The art of William S. Burroughs on display in Germany

William S. BurroughsWilliam S. Burroughs is most famous for his experimental novels about heroin and gay sex, yet he was active in many arts. Now a new exhibition at the Center for Art and Media (ZKM) in Karlsruhe, Germany, is focusing on his lesser-known artistic output.

The exhibition, “the name is BURROUGHS — Expanded Media,” highlights the author’s film, photography, collage and audio experiments. Much of this work reflects the style of his writing. Burroughs developed what he called the “CUT-UP method” in which he wrote a text, cut the pages into pieces and rearranged them. What’s interesting about this technique is that the sense, style and tone still come through. Try it on a political speech and you’ll see what I mean.

The CUT-UP method is especially evident in his film work, which looks like it was edited with a paper shredder. Like his books, much of Burroughs’ art is more emotionally experienced than intellectually understood. His photography is often more straightforward and includes some interesting self-portraits from various periods of his life.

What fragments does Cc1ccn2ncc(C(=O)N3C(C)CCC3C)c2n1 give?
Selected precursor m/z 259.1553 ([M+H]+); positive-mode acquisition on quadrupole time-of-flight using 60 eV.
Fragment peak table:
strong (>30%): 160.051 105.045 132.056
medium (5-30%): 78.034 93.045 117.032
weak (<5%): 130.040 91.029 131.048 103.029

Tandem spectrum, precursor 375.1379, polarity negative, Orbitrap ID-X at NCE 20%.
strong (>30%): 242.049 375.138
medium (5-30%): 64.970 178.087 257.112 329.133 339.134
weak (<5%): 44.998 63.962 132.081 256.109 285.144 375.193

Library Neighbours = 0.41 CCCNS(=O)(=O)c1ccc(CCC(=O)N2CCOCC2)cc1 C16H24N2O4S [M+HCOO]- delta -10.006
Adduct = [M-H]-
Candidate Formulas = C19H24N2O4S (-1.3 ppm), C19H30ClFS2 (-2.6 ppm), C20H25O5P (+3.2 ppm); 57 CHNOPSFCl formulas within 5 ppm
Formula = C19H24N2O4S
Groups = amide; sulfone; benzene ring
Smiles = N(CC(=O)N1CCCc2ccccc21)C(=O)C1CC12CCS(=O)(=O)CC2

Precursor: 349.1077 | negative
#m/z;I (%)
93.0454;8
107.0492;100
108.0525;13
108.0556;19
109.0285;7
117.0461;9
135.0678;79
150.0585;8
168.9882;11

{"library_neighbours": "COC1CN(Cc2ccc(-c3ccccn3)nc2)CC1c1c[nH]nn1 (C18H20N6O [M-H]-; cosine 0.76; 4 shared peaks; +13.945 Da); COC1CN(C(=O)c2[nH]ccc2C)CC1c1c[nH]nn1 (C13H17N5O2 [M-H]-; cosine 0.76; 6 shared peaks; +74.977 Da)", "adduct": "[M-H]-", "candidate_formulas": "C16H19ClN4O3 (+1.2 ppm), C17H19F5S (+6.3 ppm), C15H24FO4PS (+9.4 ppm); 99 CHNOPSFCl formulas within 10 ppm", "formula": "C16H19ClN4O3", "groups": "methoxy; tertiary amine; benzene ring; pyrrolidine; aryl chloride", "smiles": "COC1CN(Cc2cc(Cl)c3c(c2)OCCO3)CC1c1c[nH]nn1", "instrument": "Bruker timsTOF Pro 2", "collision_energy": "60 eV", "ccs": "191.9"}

The exhibition runs from March 23 and does not yet have a scheduled end date.

Photo courtesy Wikimedia Commons.

Junkie steals 100-year-old morphine, doesn’t get high

morphine, junkie
There’s nobody quite as determined or stupid as a junkie.

Maybe it’s hard to buy a hit on the streets of Cashmere, Washington, or maybe this particular junkie was short of cash. In any case, someone with a craving for drugs broke into the Cashmere Historic Museum and Pioneer Village and made off with a bottle of morphine pills dating back to World War One.

A doctor interviewed by the Wenatchee World newspaper said that the century-old pills would have long since lost their potency and wouldn’t have any effect at all, good or bad.

The intruder left a trail of destruction in his or her wake, as junkies usually do. Museum officials found a broken fence, a broken door, and a trashed display case. The case was a rare original from a period doctor’s office dating to 1890. Volunteers are now cleaning up the office so they can reopen it to the public.

This isn’t the first time the museum has been broken into. Its historic saloon has been burgled a couple of times by drunks looking for booze. There’s no alcohol in the saloon, and the folks at the Cashmere Historic Museum and Pioneer Village may want to rethink having real medication on display in their doctor’s office, even if it hasn’t been able to get anyone high since Burroughs was in short pants.

[Morphine cure ad c.1900 courtesy Mike Cline via Wikimedia Commons]